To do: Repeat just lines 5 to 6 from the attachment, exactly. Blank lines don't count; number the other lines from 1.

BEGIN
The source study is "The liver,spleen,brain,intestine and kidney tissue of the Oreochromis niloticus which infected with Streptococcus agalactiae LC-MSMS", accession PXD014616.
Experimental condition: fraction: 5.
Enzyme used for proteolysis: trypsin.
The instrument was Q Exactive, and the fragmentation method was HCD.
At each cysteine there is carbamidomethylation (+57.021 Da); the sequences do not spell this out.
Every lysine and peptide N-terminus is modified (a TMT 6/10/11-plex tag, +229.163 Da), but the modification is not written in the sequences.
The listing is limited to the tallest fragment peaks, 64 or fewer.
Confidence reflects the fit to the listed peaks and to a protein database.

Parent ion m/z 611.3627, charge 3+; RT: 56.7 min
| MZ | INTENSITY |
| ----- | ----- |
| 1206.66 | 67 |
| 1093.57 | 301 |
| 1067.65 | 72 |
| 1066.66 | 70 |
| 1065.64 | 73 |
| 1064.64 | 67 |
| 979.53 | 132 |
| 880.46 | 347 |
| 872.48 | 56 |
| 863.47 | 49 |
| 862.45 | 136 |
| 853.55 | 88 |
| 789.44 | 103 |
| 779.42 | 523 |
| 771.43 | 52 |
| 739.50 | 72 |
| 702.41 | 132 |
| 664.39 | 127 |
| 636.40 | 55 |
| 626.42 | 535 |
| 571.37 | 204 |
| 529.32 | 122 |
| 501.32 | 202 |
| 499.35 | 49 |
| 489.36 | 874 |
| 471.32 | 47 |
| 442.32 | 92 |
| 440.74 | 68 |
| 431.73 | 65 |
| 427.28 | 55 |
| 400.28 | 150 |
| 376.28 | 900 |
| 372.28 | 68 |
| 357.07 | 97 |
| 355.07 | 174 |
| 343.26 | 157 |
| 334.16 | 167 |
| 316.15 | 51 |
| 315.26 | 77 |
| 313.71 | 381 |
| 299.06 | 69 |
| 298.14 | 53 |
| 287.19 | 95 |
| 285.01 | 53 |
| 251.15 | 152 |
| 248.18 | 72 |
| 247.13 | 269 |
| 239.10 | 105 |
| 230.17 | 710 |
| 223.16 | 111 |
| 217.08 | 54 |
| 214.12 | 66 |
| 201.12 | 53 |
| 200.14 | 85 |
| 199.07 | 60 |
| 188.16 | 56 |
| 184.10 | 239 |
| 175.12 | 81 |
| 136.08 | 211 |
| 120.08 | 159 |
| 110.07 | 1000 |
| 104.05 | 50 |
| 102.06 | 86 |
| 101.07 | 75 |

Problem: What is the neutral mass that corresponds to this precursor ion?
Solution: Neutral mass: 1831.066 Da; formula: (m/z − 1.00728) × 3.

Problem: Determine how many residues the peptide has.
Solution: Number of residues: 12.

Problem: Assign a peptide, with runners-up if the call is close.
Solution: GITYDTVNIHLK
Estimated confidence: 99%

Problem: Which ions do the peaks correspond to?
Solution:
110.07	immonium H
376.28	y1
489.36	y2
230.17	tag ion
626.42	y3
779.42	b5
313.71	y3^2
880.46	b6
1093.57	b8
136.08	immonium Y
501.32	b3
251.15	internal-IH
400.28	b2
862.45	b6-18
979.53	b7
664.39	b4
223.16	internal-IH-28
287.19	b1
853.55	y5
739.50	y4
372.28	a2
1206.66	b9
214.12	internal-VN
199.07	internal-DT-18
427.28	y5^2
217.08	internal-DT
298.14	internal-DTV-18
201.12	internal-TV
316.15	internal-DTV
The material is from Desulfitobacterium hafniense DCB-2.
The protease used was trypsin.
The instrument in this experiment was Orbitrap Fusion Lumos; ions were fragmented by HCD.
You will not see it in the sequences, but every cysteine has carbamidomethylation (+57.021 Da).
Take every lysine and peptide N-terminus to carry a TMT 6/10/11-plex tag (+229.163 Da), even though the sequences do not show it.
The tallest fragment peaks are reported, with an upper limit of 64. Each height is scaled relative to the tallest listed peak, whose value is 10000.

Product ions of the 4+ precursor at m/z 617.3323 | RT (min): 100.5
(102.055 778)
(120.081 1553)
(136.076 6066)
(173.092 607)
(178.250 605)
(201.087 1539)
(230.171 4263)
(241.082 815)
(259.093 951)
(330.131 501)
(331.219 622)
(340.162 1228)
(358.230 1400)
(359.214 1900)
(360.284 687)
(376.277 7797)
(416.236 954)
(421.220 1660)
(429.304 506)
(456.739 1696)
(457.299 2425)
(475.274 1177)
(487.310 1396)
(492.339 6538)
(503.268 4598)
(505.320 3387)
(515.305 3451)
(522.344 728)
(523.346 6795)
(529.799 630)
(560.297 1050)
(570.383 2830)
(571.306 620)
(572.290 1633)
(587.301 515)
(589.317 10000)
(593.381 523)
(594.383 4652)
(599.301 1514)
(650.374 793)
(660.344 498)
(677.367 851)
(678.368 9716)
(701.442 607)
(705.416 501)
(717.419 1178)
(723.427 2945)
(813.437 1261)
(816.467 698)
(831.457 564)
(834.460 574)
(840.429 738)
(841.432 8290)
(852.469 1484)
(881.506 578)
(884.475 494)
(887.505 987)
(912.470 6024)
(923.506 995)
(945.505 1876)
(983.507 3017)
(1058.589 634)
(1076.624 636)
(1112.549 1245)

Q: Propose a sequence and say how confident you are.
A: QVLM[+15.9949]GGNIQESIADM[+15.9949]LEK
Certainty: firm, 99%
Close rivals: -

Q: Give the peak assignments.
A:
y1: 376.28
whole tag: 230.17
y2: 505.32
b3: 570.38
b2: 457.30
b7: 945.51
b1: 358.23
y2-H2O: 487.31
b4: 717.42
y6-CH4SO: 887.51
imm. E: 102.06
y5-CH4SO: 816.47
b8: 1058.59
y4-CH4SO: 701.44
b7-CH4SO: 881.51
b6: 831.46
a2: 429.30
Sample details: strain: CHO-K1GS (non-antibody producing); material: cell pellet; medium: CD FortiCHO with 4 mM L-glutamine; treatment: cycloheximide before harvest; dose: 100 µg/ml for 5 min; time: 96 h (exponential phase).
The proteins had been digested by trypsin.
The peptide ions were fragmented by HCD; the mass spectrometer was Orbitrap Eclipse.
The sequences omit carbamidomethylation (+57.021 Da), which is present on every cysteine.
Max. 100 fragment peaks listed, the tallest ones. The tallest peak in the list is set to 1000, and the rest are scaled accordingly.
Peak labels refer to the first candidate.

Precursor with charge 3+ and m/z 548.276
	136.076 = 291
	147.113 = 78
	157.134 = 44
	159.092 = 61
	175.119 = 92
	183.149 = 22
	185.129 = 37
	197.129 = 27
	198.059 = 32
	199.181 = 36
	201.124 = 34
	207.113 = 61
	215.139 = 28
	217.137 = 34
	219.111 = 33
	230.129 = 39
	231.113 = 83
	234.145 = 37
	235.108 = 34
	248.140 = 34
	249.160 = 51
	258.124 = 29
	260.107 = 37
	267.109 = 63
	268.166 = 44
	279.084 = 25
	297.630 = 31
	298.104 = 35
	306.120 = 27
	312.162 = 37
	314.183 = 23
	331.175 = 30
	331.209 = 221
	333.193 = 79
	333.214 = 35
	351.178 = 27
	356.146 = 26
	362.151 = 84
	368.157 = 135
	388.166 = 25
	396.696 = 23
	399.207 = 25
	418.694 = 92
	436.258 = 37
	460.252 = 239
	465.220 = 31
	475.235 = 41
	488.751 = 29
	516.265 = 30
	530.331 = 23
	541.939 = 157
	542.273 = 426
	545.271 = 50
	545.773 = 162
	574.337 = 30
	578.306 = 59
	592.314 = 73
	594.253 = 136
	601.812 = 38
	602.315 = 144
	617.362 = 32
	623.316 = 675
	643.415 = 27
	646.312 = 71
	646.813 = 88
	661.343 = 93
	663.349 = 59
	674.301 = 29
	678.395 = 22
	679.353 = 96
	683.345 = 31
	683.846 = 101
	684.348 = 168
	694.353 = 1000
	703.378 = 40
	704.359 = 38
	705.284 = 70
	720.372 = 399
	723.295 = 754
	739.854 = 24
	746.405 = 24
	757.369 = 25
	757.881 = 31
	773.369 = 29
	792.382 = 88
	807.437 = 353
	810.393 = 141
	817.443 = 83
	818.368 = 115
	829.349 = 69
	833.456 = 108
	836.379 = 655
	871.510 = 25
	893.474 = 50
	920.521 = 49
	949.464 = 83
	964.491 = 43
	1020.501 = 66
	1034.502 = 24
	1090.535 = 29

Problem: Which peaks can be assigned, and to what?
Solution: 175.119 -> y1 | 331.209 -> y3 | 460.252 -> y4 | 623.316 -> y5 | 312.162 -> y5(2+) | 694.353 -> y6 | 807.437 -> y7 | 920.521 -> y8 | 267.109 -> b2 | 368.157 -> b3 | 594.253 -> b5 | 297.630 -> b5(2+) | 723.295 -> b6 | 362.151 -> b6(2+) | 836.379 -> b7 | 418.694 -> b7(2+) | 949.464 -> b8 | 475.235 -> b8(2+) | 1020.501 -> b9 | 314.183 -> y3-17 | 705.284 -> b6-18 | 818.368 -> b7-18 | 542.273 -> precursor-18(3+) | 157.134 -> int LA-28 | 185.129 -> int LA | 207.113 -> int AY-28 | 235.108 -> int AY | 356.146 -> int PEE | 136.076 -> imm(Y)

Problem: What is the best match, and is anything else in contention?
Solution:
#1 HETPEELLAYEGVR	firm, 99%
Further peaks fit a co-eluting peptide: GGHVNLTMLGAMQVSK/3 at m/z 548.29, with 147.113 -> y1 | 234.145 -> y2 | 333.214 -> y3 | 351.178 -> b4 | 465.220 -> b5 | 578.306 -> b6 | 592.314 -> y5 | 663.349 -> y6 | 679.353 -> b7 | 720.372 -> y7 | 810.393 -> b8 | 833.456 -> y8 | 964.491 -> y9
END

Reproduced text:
At each cysteine there is carbamidomethylation (+57.021 Da); the sequences do not spell this out.
Every lysine and peptide N-terminus is modified (a TMT 6/10/11-plex tag, +229.163 Da), but the modification is not written in the sequences.